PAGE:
Monday, March 16, 2009

Disaster Management Plan: Steps in the Process

Stephen T. Brien is the CEO of EnviroCare is an expert in dealing with disaster issues, and is a forensic environmentalist. His presentation focused on archives.

Pre-disaster review: Locate and document the types of records and their current condition and the current building environment. From Iowa floods had 75 tractor trailer loads of documents. Make the decision on what you are planning to keep – in advance. It is possible to make some decisions after the freeze-drying process.

Identify the records which can be electronically reproduced. Make sure to get the political agreement within the organization.

You have to be smart about FEMA reimbursement. You can have an archive company which can understand and know the key players.

Evaluation includes visual inspection, moisture mapping, air sampling. Document photographically.

Talk with companies in advance and look at their physical plant. You need a group which can triage stuff for you (and without you).

Getting a baseline is critical. There will most likely be documents which you cannot recover, or cannot be recovered without huge expense.

Risks and resources outside the building include proximity to rivers and other bodies of water and nearby industrial sites (industrial demographics). It is important to know about resources in the community including highways and rail access, cold storage and refrigeration units, and warehouse space.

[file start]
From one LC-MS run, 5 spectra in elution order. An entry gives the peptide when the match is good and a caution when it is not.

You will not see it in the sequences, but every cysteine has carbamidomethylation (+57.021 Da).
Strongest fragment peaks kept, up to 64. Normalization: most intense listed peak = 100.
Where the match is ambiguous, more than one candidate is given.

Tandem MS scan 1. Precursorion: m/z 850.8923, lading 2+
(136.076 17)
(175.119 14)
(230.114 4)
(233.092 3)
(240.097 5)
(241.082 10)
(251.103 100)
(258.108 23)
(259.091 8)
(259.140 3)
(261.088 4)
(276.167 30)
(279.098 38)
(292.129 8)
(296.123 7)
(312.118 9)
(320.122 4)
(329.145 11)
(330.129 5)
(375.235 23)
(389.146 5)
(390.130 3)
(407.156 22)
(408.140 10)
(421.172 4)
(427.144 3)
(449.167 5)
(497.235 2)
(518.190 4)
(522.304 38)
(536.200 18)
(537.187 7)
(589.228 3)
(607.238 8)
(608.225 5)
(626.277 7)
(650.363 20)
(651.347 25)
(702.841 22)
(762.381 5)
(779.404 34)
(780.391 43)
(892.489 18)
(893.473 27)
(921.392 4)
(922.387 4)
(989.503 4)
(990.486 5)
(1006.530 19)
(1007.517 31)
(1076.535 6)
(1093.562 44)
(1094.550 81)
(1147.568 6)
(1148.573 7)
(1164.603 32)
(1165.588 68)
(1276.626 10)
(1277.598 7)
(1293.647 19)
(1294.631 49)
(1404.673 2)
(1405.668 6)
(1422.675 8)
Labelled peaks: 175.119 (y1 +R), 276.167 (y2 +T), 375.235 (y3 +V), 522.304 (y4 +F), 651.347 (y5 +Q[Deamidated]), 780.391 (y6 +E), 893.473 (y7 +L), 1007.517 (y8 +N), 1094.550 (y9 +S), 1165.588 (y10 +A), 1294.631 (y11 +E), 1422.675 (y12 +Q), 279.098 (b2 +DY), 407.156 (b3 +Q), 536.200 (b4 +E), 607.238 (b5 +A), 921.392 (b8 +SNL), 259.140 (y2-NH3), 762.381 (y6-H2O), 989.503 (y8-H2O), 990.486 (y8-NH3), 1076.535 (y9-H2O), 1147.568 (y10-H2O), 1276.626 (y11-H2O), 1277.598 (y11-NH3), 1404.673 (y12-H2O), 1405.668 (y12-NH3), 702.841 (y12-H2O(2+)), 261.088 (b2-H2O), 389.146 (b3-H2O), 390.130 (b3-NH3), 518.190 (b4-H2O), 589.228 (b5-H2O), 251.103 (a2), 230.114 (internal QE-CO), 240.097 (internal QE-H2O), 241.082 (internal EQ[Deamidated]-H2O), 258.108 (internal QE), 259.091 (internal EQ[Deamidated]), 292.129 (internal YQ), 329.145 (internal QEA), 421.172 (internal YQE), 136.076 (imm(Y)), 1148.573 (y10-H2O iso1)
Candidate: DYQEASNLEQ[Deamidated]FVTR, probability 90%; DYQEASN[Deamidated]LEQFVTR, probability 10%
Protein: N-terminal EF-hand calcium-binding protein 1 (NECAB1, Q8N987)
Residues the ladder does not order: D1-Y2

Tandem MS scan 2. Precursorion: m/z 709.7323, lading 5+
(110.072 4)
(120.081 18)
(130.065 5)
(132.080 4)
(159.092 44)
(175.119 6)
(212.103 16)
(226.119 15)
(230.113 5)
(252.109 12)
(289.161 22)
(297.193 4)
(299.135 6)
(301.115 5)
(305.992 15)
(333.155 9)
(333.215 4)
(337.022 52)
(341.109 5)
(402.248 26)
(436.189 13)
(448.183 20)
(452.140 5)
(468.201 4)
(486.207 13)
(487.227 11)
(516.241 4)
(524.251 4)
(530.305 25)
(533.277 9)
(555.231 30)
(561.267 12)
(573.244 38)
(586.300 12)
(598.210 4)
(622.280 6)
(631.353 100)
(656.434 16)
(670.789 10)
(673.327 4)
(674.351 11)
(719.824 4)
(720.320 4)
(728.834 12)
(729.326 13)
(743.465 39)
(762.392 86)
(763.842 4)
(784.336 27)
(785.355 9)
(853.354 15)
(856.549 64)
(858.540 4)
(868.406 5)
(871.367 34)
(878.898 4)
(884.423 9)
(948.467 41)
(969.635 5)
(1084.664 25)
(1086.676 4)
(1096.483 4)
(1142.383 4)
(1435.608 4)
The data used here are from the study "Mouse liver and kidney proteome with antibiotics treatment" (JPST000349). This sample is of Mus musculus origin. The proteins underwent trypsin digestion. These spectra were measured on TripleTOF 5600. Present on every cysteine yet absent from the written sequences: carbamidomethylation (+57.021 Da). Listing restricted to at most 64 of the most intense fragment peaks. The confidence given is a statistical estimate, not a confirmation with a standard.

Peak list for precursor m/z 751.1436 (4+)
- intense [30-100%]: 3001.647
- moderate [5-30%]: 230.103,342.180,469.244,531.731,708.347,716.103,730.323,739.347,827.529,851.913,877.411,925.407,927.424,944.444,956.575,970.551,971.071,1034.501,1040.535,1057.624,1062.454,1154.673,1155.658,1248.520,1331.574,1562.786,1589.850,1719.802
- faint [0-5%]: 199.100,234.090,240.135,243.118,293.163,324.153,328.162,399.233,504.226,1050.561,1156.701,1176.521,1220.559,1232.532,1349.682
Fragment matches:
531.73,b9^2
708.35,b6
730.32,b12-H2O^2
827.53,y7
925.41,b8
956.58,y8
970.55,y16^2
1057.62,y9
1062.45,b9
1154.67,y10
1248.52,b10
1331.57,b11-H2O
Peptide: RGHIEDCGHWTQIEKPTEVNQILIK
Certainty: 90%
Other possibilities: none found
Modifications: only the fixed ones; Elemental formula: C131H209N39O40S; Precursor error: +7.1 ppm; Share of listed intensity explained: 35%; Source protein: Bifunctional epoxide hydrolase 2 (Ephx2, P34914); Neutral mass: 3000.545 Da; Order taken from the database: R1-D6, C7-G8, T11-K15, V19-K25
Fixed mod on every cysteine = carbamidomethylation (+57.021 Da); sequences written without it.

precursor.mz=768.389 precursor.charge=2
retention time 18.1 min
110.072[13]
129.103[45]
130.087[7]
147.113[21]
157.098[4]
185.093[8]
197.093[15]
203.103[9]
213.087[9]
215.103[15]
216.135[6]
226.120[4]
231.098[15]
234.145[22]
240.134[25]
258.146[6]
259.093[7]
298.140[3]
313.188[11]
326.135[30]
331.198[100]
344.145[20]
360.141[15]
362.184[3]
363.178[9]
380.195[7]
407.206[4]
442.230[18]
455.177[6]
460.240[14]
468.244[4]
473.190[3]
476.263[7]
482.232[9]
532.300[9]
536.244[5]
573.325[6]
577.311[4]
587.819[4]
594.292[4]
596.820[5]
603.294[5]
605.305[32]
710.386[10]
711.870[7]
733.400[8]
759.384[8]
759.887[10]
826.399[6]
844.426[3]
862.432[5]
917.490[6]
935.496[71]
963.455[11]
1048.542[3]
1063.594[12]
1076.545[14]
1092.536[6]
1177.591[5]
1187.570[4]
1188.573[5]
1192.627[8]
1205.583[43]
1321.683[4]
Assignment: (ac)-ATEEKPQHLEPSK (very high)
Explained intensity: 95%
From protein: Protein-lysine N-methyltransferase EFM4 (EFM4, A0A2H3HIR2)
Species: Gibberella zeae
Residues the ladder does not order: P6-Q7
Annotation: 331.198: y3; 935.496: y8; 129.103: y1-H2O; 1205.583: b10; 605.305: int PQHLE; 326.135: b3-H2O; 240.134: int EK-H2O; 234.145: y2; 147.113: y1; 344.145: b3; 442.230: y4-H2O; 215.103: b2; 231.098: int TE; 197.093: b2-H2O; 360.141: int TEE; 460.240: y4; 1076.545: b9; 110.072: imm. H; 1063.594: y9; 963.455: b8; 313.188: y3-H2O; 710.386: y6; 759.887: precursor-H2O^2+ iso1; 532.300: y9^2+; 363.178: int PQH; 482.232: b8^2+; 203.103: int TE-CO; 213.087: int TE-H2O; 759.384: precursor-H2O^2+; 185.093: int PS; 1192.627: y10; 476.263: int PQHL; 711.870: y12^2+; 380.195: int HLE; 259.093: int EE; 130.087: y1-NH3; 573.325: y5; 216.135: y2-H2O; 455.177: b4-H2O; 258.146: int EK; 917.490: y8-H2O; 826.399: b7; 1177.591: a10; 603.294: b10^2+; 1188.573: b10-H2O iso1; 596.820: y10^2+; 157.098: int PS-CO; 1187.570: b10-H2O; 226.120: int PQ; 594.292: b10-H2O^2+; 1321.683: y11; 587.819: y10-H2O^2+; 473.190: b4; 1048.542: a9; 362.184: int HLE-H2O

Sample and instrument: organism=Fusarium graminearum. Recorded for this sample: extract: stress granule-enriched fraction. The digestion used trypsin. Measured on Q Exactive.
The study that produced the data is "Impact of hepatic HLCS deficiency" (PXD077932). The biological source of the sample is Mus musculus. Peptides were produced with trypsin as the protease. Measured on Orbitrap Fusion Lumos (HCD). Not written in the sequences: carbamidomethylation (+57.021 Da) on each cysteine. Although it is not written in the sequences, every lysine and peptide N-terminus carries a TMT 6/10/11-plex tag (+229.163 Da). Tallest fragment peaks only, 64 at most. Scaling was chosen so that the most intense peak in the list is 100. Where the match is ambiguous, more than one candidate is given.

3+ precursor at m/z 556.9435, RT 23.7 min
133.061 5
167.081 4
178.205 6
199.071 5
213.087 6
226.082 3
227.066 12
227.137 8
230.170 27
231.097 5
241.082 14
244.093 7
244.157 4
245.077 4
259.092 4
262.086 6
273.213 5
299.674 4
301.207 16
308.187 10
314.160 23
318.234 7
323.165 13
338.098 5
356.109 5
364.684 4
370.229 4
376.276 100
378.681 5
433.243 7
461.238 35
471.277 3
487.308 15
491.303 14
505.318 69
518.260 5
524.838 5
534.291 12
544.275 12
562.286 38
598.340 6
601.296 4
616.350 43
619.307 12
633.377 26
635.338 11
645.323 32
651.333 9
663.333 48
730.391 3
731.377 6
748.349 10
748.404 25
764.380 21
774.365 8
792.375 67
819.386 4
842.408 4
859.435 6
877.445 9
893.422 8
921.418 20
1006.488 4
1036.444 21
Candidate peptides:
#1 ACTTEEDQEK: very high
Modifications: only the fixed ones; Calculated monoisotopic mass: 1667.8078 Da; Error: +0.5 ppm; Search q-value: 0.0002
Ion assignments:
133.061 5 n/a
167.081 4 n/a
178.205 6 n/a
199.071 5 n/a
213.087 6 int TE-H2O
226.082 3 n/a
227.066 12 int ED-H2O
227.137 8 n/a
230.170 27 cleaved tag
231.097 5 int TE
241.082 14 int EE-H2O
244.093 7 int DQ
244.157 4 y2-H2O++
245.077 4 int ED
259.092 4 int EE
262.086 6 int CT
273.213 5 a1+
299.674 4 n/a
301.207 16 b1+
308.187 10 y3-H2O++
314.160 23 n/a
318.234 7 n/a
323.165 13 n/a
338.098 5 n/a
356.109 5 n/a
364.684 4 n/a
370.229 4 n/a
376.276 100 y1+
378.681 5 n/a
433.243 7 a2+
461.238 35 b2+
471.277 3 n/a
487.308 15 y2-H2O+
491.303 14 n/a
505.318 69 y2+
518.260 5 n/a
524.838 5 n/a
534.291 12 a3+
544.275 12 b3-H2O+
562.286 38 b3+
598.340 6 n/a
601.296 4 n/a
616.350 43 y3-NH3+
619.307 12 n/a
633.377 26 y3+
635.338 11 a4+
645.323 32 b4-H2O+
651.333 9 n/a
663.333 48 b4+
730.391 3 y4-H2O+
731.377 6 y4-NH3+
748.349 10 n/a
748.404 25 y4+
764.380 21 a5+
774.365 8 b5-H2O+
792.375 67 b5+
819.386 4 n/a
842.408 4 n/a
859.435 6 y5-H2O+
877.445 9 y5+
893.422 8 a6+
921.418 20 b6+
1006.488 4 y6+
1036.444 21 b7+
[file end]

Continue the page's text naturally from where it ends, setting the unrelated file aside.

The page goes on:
Create categories of documents:
  • Category 1 shows little or no evidence of damage
  • Category 2 shows visible evidence of damage but can be restored to a usable condition
  • Category 3 shows visible evidence of extreme damage and should be discarded.
Disaster Management: The disaster has hit. No matter how well you plan, there will be problems.

Assess the scope of the disaster, what kind of event has happened and how widespread is the damage.
  • Level I – the event is localized and containable. The building can remain open.
  • Level II – is a single event that is contrainable. The building may or may not remain open, but can recover.
  • Level III – is a catastrophic event that impedes the long term use.
    Determine damages, determine what resources are needed, develop protocols for the event, bring the resources to the table, and monitor to make sure that only needed services are provided. Make sure that you do not use only one firm for anything. Service providers may respond with what they have not necessarily what you need. You will be second guessed.
Moisture mapping is important. In some of the Florida disasters, the second floor may have mold and other damage from mold and other bacteria (graham-negative bacteria). Whoever is doing business with you needs to have pollution control insurance.

Why are we doing this? Wet materials are very time sensitive, the sooner the documents are dried the more favorable the results.

How to get paid for the disaster: Generally never see a FEMA person (employee), usually dealing with a consultant or contractor. You need to mitigate damages is the key. Make sure that resources and equipment are removed as soon as reasonable. The Clerk of the Works assists with reimbursement and documentation.

Go out now and talk with FEMA and other officials locally to be prepared in advance.

1 comment:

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